Blog Roundtable 2

We all chose different mini-assignments to complete but we all noticed common themes amongst all of the pieces we chose to complete. They all were important to laying foundational work in our projects and helping to organize our thoughts and feelings and how we can focus on specific word choices and concepts to guide us towards our final product. And in making these relatively small decisions helped to make much larger steps towards completing the projects as a whole.

Tyler’s Mini-Assignment

Tyler chose to complete the “Barn Exercise” and his piece looks at how a different perspectives can drastically change the way that we view even a physical part of the world like a barn. We may think description of something as neutral and non-controversial as this being static or fixed no matter who is looking at it. Just looking at this piece however we can see that this is not true. Our own feelings and emotions not just about that object but about the world in general can color the way that we describe and view the scene or object and our descriptions can differ greatly because of this.

Takeaways for Our Projects

  • This is an idea that applies to each of our writing. We are all trying to make a point, however which way we’re going about it. Emily is thinking through the effect of words on politics that have global consequences, Maddie is considering the future of science, and Tyler is exploring his identity. Any great argument has considered the other side, has premeditated any possible confounding points. The side by side comparison of the barn scene is a great reminder to know your audience. Our project is not a one-(wo)man show – the audience will be there to finish it off.

Emily’s Mini Assignment

Emily chose to expand on the definition of “danger.” Specifically, danger in Chimamanda Adichie’s use in The Danger of a Single Story. This assignment wanted us to challenge the assumed confines of a word definition and see how writing through a concept might lead to great ideas. Each project has a few keywords that define its purpose and direction. Specifically, Emily found more of a purpose for her project by thinking about how important this concept actually is to it. It also relates to our notecard activity. Which select few words did we choose to write down? How might we expand those? By writing through the word danger, Emily realized just how integral discussing its implications is in defining her project.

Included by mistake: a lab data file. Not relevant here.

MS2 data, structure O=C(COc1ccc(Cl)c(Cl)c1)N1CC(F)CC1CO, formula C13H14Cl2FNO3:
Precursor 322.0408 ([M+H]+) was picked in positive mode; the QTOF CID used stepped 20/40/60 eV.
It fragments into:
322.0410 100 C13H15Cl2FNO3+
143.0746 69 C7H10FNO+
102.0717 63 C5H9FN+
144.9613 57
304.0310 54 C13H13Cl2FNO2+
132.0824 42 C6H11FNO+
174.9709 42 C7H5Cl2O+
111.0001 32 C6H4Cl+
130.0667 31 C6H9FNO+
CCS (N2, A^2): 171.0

Takeaways for Our Projects

  • Before we try and write an entire paper around a single topic we should take the time to clearly define for ourselves what we think of that topic so we don’t confuse ourselves and our audience partway through by shifting our definition
  • Trying to define a word also forces us to make distinctions about what the word is not as well and helps to decide what words we will use for specific related but subtly different concepts in our paper

Maddie’s Mini-Assignment

Maddie chose the Branching assignment. She compiled notes and quotations from handouts we have read through out the semester and created a flow chart, while drawing connections between themes. She began with the concept of generous listening and the idea that we should habitualize our openness to new ideas and ambiguities in language, or in other words “to make the practice of recognizing the unconventional conventional.” This idea then spread to other ideas on the importance of establishing routines and practices, the downfalls of expertise and power of ignorance, the value of wonder and curiosity, and the idea that everything we create is an assimilation of our experiences.

Unlike Emily and Tyler’s assignments, her’s does not directly relate to the topic of word choice, however, it does touch on the idea that we as readers, writers, and human beings communicating with others in our every day lives,  should be open to subjectivities in language. We should practice the the skill of picking up on subtleties in language. Behind Tyler’s barn story is a man who lost his son or someone in love. Emily explored the meaning of a single word, danger. Words hold great meaning that might go undetected if we are not practicing this attentiveness to language.

Takeaways for Our Projects

  • The process of mapping can be a great tool for organizing your project mentally to see the relationships that already exist within your mind between different aspects and components of your project
  • It can reveal where ideas need more development or where further research is needed by where you want to create a connection but are unable to do so
  • It can also help show how you want your audience to navigate your train of thought and could thus inform some of the structure and composition of your argument

Leave a Reply